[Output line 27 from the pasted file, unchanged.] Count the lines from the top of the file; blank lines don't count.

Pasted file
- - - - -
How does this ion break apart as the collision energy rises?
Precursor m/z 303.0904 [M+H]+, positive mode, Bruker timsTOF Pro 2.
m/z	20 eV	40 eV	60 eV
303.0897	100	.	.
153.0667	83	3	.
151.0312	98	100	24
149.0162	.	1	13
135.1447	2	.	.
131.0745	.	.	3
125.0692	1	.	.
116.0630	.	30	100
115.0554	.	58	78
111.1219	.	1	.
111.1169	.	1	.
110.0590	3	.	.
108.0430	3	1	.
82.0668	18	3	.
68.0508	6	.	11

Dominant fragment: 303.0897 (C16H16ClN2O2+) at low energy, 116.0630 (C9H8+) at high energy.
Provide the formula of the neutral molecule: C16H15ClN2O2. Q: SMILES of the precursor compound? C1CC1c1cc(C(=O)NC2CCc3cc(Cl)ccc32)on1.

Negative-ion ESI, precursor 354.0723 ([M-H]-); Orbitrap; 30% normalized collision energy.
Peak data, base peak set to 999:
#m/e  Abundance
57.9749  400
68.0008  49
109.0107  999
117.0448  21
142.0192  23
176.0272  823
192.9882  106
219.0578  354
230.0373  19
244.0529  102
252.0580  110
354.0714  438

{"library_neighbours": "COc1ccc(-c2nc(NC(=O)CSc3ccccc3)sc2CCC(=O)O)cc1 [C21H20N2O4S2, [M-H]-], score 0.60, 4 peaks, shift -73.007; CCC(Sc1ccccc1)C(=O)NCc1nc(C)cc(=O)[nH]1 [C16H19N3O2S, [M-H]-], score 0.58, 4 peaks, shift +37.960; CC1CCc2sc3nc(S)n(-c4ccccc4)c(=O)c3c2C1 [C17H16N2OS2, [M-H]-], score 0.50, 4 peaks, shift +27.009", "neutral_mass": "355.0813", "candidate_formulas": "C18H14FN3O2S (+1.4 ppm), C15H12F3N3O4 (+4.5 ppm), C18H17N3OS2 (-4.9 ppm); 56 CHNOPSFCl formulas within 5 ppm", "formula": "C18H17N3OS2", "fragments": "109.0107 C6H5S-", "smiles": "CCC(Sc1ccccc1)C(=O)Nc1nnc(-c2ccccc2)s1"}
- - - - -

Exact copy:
117.0448  21